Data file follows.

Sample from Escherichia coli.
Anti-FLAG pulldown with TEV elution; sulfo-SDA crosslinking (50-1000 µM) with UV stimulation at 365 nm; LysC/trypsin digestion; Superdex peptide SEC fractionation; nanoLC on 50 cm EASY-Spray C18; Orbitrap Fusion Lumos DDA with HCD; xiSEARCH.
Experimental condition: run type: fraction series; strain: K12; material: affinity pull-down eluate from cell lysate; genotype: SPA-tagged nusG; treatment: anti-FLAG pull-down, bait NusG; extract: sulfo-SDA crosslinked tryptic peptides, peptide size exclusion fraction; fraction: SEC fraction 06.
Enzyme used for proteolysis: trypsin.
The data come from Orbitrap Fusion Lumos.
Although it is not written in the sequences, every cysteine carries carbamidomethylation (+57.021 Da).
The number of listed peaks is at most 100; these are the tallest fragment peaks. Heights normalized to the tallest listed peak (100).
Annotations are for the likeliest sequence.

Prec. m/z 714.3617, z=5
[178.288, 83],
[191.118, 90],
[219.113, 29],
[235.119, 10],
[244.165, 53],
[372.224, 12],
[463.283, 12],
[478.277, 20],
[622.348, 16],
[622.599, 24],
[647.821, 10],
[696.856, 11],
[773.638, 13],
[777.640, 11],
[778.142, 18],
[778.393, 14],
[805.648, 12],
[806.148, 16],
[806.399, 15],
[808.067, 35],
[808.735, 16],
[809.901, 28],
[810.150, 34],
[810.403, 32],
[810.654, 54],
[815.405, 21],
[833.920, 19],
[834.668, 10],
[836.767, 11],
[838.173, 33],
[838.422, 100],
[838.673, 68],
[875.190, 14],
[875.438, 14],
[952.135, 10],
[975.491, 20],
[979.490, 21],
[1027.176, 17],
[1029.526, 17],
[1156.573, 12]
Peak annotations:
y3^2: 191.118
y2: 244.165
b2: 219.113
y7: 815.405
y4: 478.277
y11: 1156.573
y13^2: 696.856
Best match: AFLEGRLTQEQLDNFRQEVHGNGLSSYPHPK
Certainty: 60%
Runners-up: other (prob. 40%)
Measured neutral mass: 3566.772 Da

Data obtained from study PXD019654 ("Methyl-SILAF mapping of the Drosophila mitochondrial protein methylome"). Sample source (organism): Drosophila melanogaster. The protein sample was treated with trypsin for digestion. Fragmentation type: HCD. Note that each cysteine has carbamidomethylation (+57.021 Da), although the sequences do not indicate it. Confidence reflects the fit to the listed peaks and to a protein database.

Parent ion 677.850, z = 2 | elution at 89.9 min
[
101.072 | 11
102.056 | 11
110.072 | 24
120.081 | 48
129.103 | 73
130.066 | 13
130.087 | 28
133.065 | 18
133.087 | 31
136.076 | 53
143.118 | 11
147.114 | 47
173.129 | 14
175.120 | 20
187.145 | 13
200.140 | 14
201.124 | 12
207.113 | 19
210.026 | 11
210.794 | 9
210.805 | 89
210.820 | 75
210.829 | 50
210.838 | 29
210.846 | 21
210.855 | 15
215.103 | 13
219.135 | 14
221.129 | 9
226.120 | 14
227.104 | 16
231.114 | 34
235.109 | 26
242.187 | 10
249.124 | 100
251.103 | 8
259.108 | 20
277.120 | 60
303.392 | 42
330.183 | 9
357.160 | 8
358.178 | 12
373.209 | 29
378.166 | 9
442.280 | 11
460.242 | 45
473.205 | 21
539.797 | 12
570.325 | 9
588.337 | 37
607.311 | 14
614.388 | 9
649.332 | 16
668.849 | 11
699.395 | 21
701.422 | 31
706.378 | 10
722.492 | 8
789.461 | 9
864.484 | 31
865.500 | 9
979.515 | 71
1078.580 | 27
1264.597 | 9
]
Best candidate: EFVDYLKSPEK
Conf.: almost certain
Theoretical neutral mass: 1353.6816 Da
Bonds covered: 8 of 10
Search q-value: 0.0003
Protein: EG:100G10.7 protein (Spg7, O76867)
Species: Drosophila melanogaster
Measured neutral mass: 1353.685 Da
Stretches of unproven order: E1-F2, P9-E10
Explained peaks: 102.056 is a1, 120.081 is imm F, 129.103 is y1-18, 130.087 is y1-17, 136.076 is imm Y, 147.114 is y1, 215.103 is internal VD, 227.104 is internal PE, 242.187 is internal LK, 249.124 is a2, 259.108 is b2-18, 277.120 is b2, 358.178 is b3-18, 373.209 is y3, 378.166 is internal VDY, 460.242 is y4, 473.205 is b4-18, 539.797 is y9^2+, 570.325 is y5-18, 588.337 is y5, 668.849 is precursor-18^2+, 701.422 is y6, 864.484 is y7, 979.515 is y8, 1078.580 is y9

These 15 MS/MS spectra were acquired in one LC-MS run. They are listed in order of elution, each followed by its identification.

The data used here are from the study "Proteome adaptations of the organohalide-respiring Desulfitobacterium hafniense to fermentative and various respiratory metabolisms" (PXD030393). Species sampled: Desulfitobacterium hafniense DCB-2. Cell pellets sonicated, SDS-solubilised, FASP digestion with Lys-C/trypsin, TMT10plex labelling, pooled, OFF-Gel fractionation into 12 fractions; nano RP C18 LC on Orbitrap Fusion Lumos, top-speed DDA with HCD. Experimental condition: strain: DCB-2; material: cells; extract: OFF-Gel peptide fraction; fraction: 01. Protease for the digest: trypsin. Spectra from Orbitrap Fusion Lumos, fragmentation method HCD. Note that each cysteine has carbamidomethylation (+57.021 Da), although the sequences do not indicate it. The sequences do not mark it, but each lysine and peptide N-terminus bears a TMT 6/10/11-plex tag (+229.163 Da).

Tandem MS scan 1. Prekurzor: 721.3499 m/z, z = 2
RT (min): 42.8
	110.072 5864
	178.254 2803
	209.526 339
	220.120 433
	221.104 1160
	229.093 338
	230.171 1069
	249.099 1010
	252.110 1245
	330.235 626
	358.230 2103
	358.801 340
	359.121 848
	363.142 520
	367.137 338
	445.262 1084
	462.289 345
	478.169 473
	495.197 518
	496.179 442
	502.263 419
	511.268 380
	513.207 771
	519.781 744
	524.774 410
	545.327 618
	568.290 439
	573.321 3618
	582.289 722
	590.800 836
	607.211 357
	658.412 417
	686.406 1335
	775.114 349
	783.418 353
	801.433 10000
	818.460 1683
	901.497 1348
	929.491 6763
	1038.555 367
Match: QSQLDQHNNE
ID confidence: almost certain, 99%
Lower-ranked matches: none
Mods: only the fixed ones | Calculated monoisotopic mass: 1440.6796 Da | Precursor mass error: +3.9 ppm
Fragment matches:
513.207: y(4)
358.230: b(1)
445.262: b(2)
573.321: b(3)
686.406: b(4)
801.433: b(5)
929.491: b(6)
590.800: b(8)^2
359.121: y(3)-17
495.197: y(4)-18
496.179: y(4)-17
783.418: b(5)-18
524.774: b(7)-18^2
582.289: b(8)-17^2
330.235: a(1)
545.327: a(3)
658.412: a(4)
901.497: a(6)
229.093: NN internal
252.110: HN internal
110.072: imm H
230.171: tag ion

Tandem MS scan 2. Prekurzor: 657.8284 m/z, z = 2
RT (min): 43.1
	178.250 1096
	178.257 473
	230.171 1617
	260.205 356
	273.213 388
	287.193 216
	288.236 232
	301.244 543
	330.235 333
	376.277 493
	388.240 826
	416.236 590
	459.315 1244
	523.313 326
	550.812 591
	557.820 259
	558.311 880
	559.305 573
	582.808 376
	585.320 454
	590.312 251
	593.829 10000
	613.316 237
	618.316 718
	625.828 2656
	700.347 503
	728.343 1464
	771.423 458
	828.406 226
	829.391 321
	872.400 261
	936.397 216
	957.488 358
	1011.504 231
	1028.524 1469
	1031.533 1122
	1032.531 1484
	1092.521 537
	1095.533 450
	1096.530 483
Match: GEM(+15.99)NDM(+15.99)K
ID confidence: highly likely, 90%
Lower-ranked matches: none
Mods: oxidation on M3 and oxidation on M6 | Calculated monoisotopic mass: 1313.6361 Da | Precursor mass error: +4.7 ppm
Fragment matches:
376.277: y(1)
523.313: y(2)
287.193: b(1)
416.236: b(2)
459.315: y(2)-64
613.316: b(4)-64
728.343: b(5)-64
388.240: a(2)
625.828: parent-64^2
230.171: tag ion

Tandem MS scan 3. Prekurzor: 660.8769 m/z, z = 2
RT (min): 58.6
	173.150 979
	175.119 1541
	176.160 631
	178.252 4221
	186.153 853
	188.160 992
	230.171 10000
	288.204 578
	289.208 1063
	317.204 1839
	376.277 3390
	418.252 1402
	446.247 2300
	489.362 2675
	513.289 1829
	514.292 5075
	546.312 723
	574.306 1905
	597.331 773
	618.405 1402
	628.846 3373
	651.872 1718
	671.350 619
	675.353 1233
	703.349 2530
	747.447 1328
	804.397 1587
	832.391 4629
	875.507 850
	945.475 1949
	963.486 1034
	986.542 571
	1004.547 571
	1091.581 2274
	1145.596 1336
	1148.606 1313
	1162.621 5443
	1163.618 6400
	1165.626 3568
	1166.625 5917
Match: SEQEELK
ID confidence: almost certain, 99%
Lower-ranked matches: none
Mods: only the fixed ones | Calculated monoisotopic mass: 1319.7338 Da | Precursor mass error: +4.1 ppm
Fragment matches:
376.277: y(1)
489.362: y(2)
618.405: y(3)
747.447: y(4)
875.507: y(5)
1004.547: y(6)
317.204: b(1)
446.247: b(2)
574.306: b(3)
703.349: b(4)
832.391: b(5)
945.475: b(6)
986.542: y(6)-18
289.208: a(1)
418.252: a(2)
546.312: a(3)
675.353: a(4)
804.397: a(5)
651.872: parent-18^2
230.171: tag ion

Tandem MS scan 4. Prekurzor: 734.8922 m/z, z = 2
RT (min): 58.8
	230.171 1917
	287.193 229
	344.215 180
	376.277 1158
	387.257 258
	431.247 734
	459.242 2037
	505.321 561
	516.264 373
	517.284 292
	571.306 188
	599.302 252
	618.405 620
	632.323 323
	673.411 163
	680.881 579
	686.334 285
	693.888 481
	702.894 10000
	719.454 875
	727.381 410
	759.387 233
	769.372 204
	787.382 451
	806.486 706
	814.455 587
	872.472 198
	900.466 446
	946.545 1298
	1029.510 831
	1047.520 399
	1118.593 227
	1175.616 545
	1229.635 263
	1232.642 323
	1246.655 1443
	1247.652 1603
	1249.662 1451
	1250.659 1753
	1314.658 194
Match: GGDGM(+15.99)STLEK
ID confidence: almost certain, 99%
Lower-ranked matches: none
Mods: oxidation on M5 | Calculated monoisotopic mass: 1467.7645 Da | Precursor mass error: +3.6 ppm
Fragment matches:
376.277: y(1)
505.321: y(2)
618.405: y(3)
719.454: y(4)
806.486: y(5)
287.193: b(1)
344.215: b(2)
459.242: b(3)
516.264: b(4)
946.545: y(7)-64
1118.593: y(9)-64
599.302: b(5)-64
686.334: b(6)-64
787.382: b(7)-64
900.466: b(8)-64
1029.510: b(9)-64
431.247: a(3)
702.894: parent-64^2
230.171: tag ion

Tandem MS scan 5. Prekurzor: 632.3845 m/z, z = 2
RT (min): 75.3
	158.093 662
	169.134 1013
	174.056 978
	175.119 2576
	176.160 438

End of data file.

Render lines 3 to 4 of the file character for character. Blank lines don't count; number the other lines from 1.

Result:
Experimental condition: run type: fraction series; strain: K12; material: affinity pull-down eluate from cell lysate; genotype: SPA-tagged nusG; treatment: anti-FLAG pull-down, bait NusG; extract: sulfo-SDA crosslinked tryptic peptides, peptide size exclusion fraction; fraction: SEC fraction 06.
Enzyme used for proteolysis: trypsin.